discussed, for each density-temperature pair, the relevant radial distribution

functions were obtained from simulation and the averages hF21 i, hF22 i, and

hF1 F2 i were calculated. A global least-squares fit to both sets of data gives

1

1

1

1 D 0.0104 ns , 2 D 0.00181 ns , and 12 D 0.00862 ns . As seen in

Fig. 3, the fit to the density-dependent data is very good. In Fig. 4 one sees

that the theory reproduces the interesting trend that the rate decreases and

then increases with increasing temperature, but that theory and experiment

are not in quantitative agreement.

VI. CONCLUSION



In this chapter we have reviewed the general theory of vibrational energy

relaxation for a single oscillator coupled to a bath, and we have discussed

the application of these results to three specific systems: iodine in xenon,

neat liquid oxygen, and W(CO)6 in ethane. In the first case the bath is the

translations of the solute and solvent molecules, in the second case it is the

translations and rotations of solute and solvent molecules, and in the third

case it is the solute’s other intramolecular vibrations and the translations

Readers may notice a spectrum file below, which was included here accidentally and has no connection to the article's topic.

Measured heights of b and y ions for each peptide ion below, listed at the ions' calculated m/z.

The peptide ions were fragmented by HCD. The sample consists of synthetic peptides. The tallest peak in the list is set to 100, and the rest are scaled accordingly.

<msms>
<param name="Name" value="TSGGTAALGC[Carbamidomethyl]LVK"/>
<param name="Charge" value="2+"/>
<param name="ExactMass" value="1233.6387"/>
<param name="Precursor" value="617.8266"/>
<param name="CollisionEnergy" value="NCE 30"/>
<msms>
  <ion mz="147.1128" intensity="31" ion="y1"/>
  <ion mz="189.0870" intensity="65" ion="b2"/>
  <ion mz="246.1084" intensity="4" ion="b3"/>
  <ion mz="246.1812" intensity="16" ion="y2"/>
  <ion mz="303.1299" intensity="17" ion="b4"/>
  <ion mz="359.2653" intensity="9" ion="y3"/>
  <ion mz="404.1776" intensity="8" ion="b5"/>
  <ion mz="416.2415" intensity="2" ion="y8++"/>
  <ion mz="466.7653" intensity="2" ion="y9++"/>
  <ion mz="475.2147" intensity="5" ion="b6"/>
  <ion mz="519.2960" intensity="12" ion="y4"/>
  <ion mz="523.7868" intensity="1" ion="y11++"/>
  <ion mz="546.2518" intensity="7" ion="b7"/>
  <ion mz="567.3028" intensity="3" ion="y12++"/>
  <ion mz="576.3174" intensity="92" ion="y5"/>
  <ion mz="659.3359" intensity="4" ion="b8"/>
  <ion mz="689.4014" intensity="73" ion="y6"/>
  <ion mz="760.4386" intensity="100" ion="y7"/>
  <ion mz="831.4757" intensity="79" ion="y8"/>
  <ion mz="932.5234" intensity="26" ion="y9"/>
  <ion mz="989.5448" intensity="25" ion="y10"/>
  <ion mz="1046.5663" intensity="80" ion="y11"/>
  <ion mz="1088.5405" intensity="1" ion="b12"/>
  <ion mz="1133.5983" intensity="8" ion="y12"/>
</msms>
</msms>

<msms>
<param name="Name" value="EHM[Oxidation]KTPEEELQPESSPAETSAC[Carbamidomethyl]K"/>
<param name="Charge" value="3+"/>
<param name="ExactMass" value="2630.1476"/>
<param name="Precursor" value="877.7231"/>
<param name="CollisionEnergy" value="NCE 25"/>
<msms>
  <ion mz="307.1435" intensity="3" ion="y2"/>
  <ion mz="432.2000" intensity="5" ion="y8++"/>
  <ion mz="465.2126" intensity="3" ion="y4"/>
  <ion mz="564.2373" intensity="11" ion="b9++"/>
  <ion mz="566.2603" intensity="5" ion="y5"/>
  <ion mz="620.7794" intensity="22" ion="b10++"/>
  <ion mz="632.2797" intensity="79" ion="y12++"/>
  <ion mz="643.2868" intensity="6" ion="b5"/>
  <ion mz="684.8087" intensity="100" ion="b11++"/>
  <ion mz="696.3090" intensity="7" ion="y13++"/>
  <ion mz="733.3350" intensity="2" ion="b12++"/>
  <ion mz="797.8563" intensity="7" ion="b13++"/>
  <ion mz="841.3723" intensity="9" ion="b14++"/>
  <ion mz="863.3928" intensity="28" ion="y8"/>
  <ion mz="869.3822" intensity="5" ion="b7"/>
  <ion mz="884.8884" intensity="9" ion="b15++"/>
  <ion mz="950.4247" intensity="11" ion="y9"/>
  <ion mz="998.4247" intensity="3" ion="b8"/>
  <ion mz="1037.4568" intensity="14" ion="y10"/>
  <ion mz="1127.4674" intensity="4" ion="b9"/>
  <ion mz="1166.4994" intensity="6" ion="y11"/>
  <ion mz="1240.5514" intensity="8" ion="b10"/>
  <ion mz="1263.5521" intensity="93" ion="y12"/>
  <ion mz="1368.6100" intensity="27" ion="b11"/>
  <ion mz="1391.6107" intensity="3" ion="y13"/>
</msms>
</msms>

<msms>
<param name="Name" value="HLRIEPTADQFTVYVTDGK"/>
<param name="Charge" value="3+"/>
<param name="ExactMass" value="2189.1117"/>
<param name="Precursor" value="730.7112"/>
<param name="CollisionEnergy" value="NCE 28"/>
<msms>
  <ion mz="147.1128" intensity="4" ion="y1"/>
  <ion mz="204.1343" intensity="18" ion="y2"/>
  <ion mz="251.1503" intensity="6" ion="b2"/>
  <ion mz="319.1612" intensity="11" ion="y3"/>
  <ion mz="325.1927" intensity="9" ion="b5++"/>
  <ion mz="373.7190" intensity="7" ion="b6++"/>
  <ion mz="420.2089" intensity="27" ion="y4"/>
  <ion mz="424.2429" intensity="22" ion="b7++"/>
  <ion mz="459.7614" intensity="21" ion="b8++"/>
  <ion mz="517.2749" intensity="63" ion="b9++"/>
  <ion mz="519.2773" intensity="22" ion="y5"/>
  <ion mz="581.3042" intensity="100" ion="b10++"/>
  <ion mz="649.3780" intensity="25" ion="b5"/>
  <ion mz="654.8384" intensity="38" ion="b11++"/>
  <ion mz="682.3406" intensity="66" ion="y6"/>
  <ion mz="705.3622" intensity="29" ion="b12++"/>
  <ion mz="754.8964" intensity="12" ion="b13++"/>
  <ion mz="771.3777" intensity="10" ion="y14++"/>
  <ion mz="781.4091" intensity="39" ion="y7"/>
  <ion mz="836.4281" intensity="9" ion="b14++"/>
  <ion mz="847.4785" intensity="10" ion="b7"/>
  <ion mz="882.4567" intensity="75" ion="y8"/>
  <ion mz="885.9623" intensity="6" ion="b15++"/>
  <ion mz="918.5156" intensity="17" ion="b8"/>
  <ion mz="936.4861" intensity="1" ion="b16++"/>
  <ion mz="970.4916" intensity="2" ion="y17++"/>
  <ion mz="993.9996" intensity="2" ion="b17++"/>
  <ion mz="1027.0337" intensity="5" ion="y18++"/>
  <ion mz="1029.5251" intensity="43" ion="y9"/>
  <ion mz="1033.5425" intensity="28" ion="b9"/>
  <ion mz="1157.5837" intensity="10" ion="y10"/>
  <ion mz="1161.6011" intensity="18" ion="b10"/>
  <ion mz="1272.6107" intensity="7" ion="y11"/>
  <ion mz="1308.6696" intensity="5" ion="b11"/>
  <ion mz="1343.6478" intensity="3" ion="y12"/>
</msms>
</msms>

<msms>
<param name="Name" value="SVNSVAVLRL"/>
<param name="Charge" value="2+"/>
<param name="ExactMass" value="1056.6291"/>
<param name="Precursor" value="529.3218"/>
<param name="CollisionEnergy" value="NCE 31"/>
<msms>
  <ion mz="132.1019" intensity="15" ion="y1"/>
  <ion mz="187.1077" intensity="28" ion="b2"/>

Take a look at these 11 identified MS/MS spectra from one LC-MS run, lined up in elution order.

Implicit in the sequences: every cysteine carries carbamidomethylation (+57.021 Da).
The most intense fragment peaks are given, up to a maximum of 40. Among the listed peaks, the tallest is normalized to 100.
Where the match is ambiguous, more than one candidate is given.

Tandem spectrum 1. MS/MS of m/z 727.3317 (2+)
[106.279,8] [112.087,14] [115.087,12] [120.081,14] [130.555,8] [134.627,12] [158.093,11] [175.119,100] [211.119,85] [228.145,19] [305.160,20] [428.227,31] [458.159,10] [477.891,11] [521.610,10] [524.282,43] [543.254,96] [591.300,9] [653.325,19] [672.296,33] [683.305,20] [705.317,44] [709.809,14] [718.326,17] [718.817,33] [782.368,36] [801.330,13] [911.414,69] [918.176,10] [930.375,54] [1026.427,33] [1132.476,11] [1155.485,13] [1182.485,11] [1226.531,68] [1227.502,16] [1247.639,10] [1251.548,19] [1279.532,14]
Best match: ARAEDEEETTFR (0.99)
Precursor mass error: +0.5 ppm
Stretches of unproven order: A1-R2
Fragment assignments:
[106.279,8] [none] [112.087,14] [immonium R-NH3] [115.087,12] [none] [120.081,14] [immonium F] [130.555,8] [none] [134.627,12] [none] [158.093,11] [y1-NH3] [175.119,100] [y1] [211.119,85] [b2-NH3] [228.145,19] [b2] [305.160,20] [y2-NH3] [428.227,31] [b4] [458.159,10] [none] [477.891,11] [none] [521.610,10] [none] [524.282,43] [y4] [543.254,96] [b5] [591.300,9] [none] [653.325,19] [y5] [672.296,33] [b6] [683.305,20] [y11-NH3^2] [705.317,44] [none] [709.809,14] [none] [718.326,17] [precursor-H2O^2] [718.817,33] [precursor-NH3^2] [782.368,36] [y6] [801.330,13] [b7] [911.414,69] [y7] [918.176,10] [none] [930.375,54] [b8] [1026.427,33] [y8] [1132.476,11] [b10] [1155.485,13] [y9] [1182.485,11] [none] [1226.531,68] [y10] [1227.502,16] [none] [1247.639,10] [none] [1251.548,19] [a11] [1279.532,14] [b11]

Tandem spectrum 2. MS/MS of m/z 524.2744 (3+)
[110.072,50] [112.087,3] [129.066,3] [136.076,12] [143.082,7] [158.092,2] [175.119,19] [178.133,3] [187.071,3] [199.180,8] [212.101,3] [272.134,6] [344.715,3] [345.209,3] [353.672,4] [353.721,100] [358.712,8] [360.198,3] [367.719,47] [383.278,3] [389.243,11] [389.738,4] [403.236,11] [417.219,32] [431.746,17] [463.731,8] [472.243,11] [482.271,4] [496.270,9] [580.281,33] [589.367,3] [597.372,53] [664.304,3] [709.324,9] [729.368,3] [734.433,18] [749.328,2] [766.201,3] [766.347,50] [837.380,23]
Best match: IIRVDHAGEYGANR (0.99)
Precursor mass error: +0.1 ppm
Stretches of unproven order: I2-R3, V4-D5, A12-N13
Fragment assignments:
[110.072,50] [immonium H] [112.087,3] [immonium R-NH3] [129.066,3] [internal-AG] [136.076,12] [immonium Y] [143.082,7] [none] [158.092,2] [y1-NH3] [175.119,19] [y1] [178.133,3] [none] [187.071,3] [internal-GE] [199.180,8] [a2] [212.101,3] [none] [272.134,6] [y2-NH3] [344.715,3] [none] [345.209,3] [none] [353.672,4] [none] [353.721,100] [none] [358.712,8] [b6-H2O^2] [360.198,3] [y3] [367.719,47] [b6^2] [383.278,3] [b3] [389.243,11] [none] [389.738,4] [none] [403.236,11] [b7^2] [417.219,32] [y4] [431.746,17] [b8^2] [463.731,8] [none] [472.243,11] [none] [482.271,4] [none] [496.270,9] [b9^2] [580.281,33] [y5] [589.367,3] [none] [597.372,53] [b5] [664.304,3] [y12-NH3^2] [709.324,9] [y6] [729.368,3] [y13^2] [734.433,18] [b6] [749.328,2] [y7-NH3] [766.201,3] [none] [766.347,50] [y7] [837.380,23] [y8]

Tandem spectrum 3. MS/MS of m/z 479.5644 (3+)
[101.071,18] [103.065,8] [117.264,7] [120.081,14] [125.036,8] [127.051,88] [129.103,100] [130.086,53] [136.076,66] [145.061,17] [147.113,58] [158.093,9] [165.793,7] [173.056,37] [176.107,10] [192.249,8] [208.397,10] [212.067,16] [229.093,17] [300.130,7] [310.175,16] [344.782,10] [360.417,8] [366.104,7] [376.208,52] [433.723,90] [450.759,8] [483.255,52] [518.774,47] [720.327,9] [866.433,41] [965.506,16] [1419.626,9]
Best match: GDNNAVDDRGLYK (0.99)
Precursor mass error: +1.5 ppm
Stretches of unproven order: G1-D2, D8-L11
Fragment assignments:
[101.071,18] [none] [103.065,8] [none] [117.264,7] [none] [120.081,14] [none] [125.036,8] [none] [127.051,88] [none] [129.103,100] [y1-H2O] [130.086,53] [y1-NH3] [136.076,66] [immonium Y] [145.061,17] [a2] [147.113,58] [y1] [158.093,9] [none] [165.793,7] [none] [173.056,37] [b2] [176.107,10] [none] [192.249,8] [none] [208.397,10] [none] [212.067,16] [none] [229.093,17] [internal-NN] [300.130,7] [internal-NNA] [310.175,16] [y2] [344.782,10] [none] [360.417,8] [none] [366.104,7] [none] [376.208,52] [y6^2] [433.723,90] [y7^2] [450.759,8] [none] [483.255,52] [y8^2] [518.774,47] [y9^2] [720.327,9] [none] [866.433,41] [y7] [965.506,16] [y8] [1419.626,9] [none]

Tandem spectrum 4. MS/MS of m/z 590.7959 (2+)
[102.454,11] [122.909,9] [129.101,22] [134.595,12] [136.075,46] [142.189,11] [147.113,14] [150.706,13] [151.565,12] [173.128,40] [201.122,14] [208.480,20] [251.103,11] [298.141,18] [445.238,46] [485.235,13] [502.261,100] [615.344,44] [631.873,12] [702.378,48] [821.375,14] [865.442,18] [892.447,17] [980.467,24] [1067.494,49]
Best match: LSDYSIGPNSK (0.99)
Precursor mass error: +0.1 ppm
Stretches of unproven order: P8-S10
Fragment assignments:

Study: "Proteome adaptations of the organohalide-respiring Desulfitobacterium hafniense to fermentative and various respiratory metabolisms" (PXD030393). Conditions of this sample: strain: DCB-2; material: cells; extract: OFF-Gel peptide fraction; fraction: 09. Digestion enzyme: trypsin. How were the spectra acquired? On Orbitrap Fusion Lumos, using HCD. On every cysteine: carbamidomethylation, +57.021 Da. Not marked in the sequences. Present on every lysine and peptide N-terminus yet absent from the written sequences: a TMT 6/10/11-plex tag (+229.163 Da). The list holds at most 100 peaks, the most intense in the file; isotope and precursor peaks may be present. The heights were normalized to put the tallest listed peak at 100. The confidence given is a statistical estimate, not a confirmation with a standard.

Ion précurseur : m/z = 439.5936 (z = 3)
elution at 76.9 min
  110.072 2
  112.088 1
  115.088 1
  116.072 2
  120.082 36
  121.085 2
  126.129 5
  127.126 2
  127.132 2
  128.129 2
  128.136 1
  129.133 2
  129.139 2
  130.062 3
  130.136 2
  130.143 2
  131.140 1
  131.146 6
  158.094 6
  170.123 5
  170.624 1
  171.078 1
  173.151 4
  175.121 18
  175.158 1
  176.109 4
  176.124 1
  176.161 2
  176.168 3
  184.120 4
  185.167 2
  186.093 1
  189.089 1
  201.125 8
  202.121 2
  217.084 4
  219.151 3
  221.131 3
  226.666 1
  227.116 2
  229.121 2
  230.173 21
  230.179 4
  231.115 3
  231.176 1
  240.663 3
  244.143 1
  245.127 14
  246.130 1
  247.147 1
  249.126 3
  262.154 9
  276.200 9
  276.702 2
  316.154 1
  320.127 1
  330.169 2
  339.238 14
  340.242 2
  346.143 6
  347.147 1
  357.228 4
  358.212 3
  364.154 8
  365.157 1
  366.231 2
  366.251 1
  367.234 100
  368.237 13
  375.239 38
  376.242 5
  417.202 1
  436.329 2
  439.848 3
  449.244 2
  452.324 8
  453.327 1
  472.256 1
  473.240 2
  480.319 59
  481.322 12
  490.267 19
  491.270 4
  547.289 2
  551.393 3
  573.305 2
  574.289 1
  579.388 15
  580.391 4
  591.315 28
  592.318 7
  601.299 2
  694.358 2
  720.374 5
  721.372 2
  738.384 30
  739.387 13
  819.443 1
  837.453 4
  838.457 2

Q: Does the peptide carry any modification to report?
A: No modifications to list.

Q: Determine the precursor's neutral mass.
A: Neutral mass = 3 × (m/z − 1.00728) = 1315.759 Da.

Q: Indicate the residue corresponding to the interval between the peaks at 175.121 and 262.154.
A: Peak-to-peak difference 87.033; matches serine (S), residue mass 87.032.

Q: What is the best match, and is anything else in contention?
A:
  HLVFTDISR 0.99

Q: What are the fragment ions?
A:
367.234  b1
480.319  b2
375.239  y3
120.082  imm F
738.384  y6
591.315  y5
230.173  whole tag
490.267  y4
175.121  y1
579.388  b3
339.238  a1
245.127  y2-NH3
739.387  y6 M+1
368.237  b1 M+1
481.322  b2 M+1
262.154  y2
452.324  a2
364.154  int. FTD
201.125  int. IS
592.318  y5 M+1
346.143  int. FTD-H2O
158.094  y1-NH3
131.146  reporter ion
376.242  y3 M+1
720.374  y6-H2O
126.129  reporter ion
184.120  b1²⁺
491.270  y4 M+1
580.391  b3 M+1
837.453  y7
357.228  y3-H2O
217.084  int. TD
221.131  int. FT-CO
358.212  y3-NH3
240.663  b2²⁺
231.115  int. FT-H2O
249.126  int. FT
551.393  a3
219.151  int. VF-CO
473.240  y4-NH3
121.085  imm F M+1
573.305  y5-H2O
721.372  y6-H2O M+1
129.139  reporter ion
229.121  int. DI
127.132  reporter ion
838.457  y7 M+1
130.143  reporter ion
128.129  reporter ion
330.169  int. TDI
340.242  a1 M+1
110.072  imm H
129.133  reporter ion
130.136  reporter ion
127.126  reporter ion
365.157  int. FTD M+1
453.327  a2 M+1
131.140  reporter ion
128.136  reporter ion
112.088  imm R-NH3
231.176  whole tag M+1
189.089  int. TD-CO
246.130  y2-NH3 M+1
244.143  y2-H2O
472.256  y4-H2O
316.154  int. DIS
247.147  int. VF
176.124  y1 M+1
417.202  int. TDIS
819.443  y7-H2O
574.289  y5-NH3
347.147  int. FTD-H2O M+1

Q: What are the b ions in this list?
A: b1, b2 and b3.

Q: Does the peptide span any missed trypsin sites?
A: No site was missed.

of solute and solvent molecules.

As discussed above, the conventional approach to VER in liquids

involves a classical molecular dynamics simulation of the solute (with

one or more vibrational modes constrained to be rigid) in the solvent.

The required time-correlation functions are computed classically and then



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multiplied by a quantum correction. The major limitation in this approach

is uncertainty in the appropriate quantum correction factor. We have shown

that different choices can lead to wildly different results for high-frequency

oscillators (6). Although we have made some suggestions about the best

way to proceed, at this point this remains an unsolved problem.

One aspect of the last set of experiments on W(CO)6 in supercritical

ethane that we have not yet discussed involves the possible role of “local

density enhancements” in VER and other experimental observables for

near-critical mixtures. The term local density enhancement refers to the

anomalously high solvent coordination number around a solute in “attractive” (where the solute-solvent attraction is stronger than that for the solvent

with itself) near-critical mixtures (24,25). Although Fayer and coworkers

can fit their data with a theory that does not contain these local density

enhancements (10,11) (since in their theory the solute-solvent interaction

has no attraction), based on our theory, which is quite sensitive to shortrange solute-solvent structure and which does properly include local density

enhancements if present, we conclude that local density enhancements do

play an important play in VER and other spectroscopic observables (26) in

near-critical attractive mixtures.

ACKNOWLEDGMENT



The authors are grateful for support from the National Science Foundation

(Grant Nos. CHE-9816235 and CHE-9522057).